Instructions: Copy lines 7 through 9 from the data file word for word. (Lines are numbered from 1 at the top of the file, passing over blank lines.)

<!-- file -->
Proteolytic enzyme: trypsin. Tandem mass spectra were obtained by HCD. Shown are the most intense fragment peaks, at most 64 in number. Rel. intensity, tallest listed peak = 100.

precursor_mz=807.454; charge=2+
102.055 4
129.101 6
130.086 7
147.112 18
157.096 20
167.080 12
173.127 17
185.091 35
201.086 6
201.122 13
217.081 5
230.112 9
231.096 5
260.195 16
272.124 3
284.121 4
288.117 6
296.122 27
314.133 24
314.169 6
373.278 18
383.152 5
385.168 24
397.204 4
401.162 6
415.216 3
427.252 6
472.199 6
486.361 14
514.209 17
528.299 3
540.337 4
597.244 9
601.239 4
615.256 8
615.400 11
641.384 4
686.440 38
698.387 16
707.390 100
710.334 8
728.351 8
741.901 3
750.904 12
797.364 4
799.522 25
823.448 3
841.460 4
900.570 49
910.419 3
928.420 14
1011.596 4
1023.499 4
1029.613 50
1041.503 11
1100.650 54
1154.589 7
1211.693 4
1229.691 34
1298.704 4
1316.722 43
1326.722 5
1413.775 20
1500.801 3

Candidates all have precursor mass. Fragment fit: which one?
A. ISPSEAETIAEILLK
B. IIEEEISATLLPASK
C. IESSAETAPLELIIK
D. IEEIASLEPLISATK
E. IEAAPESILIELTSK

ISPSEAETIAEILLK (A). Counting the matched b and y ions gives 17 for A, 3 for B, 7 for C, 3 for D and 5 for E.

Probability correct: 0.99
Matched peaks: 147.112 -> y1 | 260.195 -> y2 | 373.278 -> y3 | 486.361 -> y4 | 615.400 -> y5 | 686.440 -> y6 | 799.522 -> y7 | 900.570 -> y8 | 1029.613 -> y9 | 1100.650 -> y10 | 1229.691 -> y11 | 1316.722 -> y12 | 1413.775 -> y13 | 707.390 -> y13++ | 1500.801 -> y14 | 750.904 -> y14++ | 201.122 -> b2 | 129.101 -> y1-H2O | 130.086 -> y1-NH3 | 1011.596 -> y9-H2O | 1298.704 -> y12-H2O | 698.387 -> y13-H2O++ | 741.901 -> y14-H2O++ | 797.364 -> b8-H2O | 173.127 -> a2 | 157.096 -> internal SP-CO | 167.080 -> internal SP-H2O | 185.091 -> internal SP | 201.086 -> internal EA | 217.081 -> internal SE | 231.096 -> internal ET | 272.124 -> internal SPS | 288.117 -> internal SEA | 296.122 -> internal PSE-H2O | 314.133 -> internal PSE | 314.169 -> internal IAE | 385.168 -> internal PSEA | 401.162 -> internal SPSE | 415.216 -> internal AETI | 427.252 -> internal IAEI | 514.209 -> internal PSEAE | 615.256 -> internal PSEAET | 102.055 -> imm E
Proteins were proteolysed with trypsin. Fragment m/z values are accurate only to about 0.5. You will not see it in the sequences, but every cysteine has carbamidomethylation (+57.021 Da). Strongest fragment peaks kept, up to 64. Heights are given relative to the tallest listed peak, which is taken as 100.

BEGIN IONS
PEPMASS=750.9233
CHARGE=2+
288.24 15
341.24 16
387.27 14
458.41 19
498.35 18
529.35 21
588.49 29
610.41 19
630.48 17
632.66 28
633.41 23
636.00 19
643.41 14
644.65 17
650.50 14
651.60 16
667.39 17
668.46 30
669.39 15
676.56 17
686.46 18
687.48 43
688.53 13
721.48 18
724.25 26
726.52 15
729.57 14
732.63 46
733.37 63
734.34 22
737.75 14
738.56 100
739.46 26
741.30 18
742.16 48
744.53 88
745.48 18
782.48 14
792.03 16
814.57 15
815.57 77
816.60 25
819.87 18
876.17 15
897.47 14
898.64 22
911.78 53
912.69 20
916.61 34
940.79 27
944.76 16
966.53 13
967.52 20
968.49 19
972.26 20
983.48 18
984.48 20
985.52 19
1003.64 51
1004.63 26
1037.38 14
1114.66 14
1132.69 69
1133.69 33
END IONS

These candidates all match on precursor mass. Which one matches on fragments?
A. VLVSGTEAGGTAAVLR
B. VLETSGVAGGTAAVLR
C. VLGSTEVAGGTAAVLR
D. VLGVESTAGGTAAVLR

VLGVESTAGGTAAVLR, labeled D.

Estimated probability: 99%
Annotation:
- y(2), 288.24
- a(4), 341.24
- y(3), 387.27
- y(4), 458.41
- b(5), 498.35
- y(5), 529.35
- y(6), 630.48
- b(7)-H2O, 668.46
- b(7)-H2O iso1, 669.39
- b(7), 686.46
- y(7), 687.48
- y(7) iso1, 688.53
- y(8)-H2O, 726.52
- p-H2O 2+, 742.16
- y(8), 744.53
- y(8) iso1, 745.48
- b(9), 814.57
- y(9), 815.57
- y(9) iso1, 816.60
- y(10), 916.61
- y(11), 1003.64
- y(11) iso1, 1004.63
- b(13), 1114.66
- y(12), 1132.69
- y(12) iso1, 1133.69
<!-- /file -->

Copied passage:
157.096 20
167.080 12
173.127 17